How to Calculate Your Office Building's Carbon Emissions

Reader Contribution by Staff

By now, lots of us have gone to the Web to calculate our carbon footprint. Here are just a few of the organizations with a tool that can help you determine your personal contributions to global warming: An Inconvenient Truth, Safe Climate, and the Environmental Protection Agency.

But did you know that you can also figure out the carbon emissions of your work place? According to Time magazine, heating, cooling and powering office buildings is responsible for nearly three-quarters of the electricity used in the United States! Personal carbon footprint calculators won’t help you determine the emissions of an office building, because different factors need to be taken into consideration. Examples include the number of people and computers in a building, the days and hours when it’s open, and the kinds of goods that may be bought and sold by your company.

The Green Office has a pretty great tool to help you figure it all out. It asks for all sorts of information, including how people commute to work, what the building is constructed from, and how much electricity, natural gas and water it uses. But the handiest feature of this tool is the ability to plug in averages in case you don’t have all that information at your fingertips. The Green Office sells carbon offset credits, so at the end it will display options for purchasing renewable energy or other offset projects. But you don’t have to buy anything to find out how many tons of CO2 your office produces each year. And if you do choose to purchase carbon offset credits, you have plenty of options. Native Energy and TerraPass are two well-known carbon offset vendors. Or check out this list of carbon offsets and how much they cost.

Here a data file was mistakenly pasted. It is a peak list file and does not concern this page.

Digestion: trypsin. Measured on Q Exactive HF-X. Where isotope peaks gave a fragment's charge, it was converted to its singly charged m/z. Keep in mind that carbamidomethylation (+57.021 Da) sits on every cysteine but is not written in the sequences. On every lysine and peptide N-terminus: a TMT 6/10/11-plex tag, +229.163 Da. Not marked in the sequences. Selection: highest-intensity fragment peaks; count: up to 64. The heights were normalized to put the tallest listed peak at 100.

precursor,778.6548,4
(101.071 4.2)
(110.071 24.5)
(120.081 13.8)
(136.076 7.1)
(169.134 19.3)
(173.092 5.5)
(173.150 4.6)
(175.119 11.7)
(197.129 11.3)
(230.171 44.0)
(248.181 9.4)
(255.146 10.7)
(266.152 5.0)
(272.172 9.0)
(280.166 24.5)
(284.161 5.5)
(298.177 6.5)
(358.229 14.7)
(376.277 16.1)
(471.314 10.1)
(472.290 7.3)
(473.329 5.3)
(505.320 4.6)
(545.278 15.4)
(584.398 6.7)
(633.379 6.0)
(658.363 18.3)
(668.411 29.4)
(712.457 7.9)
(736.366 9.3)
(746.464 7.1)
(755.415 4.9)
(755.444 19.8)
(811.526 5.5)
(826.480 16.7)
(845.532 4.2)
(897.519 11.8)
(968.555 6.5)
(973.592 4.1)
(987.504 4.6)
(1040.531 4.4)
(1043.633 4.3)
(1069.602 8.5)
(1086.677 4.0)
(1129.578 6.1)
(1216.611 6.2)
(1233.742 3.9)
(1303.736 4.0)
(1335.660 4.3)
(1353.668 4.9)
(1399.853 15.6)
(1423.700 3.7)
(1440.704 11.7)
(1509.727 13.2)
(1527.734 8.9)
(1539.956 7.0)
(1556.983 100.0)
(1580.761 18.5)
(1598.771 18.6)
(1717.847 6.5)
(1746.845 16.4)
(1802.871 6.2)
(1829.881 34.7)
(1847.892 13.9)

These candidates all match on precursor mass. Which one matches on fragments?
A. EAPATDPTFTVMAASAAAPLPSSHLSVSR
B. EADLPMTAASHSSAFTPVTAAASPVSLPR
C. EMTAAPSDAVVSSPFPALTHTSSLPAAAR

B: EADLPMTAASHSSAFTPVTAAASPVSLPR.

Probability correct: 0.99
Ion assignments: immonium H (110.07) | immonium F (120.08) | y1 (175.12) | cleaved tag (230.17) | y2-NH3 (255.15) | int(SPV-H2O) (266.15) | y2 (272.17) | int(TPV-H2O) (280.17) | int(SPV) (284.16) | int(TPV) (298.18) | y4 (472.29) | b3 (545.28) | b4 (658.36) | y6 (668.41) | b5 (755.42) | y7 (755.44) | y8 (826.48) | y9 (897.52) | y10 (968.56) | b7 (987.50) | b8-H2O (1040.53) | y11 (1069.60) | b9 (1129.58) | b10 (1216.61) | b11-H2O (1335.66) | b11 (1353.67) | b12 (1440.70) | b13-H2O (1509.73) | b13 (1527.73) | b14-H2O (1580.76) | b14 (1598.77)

Once you’ve determined the emissions of your work place, compare that number to the national averages. The government’s Energy Star site maintains a list of average carbon dioxide emissions of American office buildings, per square foot and sorted by region. Energy Star can also help you set goals for reducing energy use with their Target Finder.

Additional Resources 

Consider purchasing office supplies and electronic equipment through Earth Moment. This shopping portal — co-owned by the publisher of Mother Earth News and Mother Earth Living — will help you compare prices at different online retailers, such as HP and Tech Depot. For every purchase your company makes, Earth Moment will make a donation to Carbon Fund, a leading carbon offset vendor. Best of all, this great service will cost your company absolutely zip! The only requirement is that whoever makes purchases for your office sign up with a login and password before buying anything.

Co-op America, a nonprofit whose mission is to ‘harness economic power to create a socially just and environmentally sustainable society,’ has published a couple of helpful checklists of ways to lighten the environmental load of your office:  Green Your Office in 10 Easy Steps and Greening Your Office.

Here’s another checklist for greening the office: How to Green Your Work. This article from Treehugger includes resources for finding eco-friendly office furniture and supplies.

And check out another post from this blog: Reduce Computer Energy Use.